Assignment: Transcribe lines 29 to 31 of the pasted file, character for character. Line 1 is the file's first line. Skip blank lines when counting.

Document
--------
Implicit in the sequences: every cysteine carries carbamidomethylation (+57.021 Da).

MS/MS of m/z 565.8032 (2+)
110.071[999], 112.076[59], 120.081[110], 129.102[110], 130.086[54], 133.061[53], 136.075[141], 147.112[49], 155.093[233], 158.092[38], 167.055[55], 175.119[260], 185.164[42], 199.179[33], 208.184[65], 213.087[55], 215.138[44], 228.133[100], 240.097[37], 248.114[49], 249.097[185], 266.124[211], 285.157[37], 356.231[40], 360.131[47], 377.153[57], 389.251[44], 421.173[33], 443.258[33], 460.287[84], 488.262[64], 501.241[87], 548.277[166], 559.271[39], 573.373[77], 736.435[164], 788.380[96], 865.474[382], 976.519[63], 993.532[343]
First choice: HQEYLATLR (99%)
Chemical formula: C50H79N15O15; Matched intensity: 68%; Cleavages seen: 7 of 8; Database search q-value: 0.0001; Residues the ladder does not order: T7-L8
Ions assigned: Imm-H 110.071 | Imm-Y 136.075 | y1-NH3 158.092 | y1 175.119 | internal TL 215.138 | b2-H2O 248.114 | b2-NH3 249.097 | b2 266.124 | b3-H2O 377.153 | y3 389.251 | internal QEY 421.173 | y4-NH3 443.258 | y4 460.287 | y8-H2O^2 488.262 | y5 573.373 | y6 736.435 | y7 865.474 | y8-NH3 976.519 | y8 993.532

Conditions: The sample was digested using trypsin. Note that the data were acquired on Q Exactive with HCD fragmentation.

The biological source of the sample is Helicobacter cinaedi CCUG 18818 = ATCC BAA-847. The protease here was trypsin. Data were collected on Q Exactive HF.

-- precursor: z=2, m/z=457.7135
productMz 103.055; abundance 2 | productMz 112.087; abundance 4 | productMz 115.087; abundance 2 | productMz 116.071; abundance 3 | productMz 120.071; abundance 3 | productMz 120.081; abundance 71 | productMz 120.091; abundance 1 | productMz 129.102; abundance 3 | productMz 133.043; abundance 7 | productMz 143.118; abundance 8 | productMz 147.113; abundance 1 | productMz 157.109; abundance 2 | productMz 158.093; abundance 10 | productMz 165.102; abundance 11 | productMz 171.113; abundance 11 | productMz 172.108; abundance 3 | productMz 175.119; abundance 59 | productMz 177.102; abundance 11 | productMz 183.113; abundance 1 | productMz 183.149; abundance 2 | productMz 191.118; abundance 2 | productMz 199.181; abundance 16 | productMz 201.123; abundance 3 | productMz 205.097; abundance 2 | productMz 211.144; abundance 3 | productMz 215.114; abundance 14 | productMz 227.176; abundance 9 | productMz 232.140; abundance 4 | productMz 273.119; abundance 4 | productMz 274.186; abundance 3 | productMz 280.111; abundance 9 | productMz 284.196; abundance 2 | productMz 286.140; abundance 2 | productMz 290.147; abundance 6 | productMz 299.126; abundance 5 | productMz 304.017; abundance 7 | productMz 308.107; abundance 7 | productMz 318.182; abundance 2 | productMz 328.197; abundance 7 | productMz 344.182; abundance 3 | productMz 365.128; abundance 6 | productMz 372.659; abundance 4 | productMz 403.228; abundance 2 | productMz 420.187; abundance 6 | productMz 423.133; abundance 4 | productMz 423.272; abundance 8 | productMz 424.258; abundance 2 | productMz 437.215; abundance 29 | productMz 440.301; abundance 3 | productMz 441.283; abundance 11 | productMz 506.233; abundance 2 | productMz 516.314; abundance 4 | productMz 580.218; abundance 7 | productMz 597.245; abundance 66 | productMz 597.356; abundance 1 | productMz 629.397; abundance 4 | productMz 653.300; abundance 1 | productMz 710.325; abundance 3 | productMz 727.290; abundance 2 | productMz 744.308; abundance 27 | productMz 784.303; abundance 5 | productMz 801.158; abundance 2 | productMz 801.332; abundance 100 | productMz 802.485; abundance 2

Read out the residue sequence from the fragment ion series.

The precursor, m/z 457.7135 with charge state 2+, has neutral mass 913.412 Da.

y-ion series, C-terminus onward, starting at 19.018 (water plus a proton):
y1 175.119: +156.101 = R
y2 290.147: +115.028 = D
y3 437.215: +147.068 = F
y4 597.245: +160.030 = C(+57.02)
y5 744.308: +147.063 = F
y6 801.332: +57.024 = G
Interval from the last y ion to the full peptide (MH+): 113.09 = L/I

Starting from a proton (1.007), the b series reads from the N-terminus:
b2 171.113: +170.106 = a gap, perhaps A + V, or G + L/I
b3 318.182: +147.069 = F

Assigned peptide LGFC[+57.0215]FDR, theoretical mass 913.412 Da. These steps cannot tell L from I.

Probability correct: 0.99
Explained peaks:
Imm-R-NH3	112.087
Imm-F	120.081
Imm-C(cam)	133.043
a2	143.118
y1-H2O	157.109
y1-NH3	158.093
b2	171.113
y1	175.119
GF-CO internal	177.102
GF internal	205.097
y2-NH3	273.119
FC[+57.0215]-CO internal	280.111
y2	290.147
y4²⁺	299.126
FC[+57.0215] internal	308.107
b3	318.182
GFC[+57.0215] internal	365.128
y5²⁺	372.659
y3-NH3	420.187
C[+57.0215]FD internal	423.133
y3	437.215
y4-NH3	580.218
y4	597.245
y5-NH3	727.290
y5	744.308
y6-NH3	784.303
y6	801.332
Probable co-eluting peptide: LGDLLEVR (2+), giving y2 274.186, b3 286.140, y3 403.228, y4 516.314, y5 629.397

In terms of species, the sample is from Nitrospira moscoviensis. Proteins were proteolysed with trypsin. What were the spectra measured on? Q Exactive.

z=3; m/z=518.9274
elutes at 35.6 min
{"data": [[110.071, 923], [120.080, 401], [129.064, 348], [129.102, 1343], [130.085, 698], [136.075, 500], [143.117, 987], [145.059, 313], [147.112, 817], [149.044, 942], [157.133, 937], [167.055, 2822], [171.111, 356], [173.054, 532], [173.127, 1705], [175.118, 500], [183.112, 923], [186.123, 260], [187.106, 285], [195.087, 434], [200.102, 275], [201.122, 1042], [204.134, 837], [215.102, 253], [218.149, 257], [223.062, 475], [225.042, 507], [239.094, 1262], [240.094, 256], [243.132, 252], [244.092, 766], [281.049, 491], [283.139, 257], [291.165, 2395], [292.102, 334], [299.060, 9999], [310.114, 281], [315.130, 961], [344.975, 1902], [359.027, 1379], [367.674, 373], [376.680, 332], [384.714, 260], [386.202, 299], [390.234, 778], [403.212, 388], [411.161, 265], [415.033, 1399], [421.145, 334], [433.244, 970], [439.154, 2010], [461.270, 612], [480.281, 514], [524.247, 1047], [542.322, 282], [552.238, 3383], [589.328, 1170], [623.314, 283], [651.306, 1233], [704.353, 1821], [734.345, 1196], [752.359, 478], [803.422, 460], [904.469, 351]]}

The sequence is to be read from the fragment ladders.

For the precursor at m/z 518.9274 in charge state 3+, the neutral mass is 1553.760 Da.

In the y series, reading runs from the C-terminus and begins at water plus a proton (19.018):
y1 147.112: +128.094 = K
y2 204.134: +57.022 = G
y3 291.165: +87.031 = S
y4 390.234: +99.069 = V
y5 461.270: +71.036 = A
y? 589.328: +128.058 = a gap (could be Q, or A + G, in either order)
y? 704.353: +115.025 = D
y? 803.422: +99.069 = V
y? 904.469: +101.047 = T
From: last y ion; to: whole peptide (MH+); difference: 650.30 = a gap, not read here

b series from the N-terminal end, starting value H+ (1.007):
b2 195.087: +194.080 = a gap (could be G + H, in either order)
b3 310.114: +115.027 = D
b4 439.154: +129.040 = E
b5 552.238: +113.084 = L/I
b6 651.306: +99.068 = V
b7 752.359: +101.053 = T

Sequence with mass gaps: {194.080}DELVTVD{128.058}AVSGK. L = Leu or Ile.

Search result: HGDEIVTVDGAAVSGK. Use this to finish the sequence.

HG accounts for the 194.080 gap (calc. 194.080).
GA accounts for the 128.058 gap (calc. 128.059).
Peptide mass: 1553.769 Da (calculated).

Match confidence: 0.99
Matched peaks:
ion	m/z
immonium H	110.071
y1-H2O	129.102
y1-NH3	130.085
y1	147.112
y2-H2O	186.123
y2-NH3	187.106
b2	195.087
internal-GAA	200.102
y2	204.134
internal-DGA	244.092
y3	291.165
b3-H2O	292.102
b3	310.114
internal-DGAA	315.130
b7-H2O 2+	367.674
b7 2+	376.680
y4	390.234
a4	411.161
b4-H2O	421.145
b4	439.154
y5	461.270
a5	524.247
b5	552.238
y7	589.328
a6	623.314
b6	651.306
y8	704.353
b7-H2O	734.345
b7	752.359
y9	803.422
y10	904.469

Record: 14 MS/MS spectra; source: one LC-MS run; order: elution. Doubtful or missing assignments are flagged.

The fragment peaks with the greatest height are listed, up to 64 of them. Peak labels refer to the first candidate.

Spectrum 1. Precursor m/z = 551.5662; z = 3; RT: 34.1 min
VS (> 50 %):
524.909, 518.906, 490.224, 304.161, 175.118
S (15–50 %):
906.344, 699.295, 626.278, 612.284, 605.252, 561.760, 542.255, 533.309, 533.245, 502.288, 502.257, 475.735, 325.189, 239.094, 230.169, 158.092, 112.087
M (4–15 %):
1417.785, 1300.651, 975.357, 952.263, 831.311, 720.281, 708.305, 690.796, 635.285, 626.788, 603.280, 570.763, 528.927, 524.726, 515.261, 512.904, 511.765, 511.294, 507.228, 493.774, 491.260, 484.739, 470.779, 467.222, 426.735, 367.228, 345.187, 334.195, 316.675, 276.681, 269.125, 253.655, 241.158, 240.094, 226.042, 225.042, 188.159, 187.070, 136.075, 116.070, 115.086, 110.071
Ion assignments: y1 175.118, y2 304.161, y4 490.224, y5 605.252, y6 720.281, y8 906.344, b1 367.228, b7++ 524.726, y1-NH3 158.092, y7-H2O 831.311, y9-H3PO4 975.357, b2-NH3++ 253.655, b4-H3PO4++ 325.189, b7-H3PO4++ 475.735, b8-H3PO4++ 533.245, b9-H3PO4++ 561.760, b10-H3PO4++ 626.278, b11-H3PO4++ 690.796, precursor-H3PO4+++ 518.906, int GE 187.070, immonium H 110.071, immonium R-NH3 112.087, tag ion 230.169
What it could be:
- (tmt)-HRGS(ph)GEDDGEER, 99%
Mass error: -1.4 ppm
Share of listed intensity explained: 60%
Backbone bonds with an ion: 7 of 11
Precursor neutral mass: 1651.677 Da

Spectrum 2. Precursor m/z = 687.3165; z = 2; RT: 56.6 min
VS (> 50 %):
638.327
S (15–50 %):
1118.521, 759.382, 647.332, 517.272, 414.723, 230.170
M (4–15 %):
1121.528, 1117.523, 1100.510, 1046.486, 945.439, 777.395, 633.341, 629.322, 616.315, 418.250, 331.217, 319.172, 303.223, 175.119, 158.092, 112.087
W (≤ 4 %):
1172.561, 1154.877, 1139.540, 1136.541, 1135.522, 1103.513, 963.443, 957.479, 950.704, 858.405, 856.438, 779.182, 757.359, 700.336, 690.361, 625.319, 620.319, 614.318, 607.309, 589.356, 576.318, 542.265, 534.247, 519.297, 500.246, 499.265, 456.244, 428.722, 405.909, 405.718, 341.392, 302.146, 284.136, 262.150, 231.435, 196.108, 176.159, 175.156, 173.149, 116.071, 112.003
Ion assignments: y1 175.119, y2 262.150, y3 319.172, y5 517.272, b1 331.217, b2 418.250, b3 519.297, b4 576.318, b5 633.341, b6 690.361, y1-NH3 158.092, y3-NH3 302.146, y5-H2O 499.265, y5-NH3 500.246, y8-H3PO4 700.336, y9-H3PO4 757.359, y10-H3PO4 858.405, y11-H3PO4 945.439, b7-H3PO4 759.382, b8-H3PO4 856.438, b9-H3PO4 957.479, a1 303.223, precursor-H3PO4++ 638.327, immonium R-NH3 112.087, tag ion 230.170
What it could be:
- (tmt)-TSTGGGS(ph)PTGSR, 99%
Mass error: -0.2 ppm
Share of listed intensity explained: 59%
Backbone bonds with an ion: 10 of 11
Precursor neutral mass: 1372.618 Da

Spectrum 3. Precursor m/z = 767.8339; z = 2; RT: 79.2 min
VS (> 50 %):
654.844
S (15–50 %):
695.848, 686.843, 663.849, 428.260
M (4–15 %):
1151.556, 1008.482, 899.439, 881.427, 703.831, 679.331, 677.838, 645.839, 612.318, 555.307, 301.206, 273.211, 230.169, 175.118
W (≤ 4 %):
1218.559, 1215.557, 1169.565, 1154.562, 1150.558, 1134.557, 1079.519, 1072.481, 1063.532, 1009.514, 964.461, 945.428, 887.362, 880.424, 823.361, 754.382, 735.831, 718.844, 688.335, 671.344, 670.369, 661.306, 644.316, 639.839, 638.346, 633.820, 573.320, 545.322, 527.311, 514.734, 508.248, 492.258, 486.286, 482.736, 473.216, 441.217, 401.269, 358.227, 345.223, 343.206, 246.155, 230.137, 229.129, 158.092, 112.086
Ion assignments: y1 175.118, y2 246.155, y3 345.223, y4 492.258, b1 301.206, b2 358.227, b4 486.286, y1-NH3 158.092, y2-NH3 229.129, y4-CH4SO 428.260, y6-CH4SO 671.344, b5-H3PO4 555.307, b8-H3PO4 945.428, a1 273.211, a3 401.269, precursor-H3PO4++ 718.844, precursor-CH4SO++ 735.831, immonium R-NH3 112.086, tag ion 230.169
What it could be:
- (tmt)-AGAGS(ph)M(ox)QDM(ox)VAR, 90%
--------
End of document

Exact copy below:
Imm-C(cam)	133.043
a2	143.118
y1-H2O	157.109